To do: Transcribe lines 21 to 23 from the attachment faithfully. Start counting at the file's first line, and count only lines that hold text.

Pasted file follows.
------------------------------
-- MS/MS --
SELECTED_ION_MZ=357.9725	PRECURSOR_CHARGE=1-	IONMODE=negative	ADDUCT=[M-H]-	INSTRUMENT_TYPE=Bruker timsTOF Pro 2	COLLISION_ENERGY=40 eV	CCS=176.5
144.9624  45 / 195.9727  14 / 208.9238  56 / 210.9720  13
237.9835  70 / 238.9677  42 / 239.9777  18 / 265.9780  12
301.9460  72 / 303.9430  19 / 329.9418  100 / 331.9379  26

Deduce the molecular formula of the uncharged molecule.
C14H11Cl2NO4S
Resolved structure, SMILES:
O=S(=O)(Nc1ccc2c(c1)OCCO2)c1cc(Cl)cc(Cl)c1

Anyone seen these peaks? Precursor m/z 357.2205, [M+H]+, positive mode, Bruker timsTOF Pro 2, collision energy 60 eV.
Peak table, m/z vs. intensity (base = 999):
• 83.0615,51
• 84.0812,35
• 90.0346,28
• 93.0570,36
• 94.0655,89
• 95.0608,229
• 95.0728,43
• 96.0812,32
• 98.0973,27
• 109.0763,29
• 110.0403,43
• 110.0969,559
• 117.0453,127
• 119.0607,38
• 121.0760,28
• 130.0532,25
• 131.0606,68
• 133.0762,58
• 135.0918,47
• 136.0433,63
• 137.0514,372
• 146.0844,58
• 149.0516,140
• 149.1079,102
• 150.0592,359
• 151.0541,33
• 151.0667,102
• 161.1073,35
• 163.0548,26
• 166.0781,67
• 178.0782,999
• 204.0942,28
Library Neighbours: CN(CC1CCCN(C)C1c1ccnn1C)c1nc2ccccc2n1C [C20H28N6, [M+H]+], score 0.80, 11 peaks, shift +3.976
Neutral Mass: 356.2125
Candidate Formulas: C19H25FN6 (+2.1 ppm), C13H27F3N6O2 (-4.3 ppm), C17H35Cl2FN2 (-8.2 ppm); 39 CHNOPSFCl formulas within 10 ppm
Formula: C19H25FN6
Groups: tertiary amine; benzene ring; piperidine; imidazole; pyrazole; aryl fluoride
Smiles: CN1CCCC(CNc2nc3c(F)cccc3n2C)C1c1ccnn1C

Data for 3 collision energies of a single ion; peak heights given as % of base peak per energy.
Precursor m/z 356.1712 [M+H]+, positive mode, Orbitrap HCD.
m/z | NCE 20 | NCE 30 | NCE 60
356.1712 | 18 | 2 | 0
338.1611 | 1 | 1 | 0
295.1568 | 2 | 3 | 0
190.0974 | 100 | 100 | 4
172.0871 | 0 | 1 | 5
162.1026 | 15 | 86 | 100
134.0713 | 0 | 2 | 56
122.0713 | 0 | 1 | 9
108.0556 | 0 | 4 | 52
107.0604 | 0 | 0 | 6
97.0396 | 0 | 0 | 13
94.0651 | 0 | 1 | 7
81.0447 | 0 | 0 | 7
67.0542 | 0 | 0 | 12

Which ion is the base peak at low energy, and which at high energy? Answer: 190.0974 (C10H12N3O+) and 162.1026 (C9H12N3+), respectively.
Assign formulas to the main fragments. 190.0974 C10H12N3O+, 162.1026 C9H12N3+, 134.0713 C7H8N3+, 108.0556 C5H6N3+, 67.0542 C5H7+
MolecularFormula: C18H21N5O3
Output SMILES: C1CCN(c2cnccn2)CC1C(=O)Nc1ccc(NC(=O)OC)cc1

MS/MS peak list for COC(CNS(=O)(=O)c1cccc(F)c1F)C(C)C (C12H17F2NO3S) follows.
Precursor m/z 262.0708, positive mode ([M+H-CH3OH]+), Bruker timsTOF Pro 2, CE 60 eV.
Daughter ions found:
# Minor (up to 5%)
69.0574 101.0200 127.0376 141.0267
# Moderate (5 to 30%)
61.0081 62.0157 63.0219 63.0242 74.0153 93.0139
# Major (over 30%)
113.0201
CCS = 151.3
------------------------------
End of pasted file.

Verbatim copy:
• 109.0763,29
• 110.0403,43
• 110.0969,559